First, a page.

Mike Hadreas, aka Perfume Genius, embodies his music better than many musicians in the industry today. The US solo artist is reserved and mellow but flourishes with passion from time-to-time while maintaining his gentle persona, even over the phone.

His two albums, Learning and Put Your Back N 2 It (released this year) were both welcomed by critics and he has been celebrated for his mesmersising approach – often compared to Antony Hegarty (Antony and the Johnsons) and Sufjan Stevens.

Many of his songs deal with queer issues from internalised homophobia to the love between two men; while some are soft and wispy whereas others are strong and sharp in a quiet, subtle way.

Hadreas, who is making his Australian debut at the Sydney Festival next year, caused controversy earlier this year when a promo film clip for his song, Hood, was pulled down by YouTube.

The film clip starred Hadreas and porn star Arpad Miklos embracing in only their underwear, which YouTube said was not “family safe”.

Hadreas spoke to the Star Observer from his home in Seattle, Washington about his latest album and growing a thick skin.

“I wanted to make something personal again but I wanted it to reach a lot further and I wrote a lot more, thinking about who could potentially be helped by the song,” he said of his latest album.

“I thought about who else would maybe need to hear it… and I needed to hear it.”

The album is dominated by piano and Hadreas’ delicate voice, creating at times an intimate, dark and melancholic body of music.

“I understand it’s dark and it can be melancholy and stuff but I didn’t find it a depressing album at all,” he said.

“I still think it’s hopeful and confident – to me it is.”

Hadreas described the journey for his latest offering as a mission compared to his first album.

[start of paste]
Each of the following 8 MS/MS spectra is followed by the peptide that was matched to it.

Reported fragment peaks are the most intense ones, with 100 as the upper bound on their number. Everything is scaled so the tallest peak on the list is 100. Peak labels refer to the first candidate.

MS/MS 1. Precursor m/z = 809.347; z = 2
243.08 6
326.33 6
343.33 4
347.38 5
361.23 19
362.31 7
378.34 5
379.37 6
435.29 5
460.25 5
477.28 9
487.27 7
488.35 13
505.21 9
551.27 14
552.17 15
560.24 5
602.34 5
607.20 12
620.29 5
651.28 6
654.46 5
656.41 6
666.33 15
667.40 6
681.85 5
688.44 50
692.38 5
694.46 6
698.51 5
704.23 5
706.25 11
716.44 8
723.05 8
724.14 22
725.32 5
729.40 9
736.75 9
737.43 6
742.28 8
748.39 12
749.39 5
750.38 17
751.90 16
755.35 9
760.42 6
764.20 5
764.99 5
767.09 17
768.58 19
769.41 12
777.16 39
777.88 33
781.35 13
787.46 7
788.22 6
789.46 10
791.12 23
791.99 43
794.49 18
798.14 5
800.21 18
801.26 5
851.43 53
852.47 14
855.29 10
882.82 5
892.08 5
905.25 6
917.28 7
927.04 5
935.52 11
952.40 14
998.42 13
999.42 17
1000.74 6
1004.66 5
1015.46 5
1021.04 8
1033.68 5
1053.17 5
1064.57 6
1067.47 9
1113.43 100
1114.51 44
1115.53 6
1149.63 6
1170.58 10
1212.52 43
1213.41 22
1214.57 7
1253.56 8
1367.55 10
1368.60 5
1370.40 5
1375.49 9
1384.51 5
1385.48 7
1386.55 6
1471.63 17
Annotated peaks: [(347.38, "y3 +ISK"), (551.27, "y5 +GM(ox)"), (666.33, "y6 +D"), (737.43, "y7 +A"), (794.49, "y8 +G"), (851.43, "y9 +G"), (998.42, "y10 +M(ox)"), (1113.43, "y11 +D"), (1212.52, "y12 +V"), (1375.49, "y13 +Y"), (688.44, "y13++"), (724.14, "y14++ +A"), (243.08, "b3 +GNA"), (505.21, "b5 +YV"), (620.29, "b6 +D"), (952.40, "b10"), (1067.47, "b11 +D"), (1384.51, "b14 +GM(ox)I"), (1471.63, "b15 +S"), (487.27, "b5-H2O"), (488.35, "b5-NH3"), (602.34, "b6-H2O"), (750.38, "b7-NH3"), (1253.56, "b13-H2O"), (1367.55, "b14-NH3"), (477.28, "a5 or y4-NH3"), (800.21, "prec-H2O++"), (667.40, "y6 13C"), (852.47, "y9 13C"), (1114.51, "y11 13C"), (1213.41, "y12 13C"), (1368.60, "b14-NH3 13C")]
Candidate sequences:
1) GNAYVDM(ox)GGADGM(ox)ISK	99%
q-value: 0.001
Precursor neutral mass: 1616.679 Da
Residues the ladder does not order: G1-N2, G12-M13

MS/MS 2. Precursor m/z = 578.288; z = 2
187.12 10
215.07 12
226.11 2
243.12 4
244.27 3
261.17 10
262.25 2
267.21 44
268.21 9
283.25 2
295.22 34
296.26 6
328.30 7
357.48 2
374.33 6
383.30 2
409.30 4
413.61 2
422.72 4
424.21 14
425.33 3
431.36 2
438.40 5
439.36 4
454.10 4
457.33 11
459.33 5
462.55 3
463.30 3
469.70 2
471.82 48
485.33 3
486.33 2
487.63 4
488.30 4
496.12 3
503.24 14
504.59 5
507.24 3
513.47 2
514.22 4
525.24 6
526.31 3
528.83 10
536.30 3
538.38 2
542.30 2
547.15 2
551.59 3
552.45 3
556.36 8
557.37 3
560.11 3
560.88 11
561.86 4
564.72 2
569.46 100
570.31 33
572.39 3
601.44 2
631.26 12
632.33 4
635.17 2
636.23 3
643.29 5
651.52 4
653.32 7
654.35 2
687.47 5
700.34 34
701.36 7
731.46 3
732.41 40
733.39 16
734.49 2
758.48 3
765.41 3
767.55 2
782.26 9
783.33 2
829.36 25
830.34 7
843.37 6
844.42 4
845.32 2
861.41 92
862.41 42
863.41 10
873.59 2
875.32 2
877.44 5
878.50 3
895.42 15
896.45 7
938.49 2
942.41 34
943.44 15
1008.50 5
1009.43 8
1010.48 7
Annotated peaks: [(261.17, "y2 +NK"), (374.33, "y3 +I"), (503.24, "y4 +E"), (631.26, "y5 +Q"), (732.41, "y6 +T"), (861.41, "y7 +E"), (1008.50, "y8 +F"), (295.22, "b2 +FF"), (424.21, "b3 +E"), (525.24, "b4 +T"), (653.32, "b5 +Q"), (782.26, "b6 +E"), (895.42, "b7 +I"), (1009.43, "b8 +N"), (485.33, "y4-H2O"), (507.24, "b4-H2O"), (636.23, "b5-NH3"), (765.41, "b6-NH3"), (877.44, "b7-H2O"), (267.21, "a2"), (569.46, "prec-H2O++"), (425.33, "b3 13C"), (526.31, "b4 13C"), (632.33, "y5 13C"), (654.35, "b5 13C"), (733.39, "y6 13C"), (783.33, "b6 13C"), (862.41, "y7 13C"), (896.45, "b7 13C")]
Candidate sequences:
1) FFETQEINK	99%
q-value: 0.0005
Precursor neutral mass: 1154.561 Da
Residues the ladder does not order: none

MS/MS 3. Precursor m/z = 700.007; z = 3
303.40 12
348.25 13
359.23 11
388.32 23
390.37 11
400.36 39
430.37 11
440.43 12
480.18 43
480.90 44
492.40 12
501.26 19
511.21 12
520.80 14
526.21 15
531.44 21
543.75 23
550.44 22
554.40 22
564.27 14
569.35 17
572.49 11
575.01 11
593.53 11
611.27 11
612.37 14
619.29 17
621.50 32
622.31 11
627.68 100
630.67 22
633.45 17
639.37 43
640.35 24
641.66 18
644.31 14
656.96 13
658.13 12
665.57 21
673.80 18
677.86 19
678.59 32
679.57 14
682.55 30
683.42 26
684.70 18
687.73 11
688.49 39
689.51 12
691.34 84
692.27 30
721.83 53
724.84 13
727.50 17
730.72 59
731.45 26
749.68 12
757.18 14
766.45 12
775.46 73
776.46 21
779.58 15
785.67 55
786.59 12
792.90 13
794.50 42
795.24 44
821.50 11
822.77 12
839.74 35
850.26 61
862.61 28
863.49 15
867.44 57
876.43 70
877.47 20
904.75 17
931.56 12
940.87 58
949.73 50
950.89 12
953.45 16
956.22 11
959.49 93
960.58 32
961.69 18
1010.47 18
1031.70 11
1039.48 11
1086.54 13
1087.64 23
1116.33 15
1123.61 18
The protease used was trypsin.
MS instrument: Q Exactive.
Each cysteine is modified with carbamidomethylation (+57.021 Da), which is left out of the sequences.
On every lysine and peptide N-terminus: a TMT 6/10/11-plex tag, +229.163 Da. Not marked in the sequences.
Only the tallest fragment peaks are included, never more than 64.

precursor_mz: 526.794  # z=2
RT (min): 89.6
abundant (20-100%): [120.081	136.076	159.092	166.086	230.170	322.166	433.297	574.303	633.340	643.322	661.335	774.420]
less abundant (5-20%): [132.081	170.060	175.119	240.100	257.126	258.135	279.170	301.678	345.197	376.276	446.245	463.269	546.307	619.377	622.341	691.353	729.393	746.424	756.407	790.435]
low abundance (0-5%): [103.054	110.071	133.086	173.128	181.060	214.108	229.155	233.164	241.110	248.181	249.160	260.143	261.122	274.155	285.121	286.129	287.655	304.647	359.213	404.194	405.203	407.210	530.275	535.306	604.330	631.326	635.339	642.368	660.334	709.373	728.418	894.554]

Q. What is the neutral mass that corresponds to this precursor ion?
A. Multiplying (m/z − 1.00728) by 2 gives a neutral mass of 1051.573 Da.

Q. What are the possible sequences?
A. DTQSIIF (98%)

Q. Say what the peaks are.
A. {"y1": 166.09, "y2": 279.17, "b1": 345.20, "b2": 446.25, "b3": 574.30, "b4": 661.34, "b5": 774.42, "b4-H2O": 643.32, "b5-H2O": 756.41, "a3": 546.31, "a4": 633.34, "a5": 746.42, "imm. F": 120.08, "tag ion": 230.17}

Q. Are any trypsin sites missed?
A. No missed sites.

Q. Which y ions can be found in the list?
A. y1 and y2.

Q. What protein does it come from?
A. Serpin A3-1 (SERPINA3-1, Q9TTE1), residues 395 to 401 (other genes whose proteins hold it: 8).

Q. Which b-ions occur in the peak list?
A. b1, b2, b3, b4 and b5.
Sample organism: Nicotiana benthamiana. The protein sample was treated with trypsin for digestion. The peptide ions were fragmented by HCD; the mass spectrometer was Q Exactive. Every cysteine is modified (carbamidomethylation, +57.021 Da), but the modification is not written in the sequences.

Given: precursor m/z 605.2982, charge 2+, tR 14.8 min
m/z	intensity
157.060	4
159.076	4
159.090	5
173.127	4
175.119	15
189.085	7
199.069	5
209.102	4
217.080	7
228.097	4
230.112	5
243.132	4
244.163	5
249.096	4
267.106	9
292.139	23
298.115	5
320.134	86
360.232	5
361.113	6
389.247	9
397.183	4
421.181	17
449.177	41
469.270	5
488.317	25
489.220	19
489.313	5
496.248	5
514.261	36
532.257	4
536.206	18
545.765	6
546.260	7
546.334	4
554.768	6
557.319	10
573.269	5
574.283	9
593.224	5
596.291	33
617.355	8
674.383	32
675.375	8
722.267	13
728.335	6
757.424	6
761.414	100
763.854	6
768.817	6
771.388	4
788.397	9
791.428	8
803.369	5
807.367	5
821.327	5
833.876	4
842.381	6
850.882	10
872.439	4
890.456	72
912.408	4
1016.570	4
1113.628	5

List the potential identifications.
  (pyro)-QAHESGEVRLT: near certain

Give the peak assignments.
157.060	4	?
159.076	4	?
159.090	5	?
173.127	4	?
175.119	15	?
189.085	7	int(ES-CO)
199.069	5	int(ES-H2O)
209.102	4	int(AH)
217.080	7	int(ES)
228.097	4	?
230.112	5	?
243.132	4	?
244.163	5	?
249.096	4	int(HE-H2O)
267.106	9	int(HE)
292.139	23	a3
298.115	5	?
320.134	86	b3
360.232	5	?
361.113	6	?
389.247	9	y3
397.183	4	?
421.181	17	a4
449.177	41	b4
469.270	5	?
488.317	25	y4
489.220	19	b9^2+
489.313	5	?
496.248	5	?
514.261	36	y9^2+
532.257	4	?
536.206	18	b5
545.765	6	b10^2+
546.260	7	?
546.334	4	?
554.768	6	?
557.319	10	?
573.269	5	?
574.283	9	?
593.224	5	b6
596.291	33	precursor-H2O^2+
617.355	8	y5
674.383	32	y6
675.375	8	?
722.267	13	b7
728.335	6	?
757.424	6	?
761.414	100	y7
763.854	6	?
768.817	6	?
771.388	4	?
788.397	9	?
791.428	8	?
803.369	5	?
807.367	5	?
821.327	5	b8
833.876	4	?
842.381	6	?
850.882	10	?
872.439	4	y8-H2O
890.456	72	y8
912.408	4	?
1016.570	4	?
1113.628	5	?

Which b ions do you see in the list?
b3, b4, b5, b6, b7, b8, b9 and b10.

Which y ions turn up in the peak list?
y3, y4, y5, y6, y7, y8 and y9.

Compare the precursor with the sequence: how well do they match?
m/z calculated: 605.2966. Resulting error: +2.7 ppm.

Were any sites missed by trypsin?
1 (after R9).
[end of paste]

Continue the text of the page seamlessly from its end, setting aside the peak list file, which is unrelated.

“I was really weirded out by making this album because it was the first time I had made music knowing other people would hear it,” he said.

He laughed as he shared his surprise at the idea of someone actually buying his music.

“I’m just way too worried about what other people think about me and I didn’t want to make music with that, I don’t know, insecurity,” he said.

“So I just started thinking about who I would want to hear the music.

“A lot of it is just things I wish I would have heard or seen talked about in songs when I was younger.”

One song Hadreas wished he had heard was a love song he wrote for his boyfriend.

When asked the song’s title, there’s a moment’s pause before he revealed it as the album’s namesake, Put Your Back N 2 It, and chuckled.

“I don’t think I’ve really heard a love song that’s not explicit but between two men and has two men singing together,” he said.

Hadreas began making music in 2008 after he moved back to his mother’s home in Washington.

Initially, his music was offered on Myspace but Welsh indie-pop band Los Campesinos! helped the solo artist get a deal with their label, Turnstile.

After releasing a single in 2009, he released his debut album, Learning in 2010.

Songs from Learning were heralded by online music-review giant Pitchfork as “eviscerating and naked, with heartbreaking sentiments and bruised characterisations…”

The soft nature of his music is distinctive as his tracks are often just his lyrics accompanied with just the piano.

“I don’t tend to like busy music,” he said, “… I can’t pick out everything that is going on.”

“I like all kinds of different music but simple and straight-forward music is the stuff I end up listening to for years and years and years and that’s the kind of music I want to make.”

Hadreas admitted he had felt more pressure to deliver on his second album, but said he had also grown a thicker skin since he first started.

“I was really scared before the album came out because it finished months before they released it… I was terrified about what people were going to think about them (the songs),” he said.

“Some people don’t like them, and some people hate the title, and hate some of the songs but it doesn’t really matter.”

“I’ve had lots of shows where I thought I performed really poorly, it’s not like I died afterwards, I don’t know why I’m so terrified what’s going to happen to me.”

“I just keep going.”

“A lot of my biggest fears and insecurities have come true, like people have said that and it didn’t not make me want to do it anymore.”

Hadreas said he was very excited to make his Australian debut at next year’s Sydney Festival, joining ex-Talking Heads musician David Byrne and St. Vincent for their special performance.

He performs at the Sydney Festival on January 26 and 27 at the Famous Spiegeltent.

INFO: www.sydneyfestival.org.au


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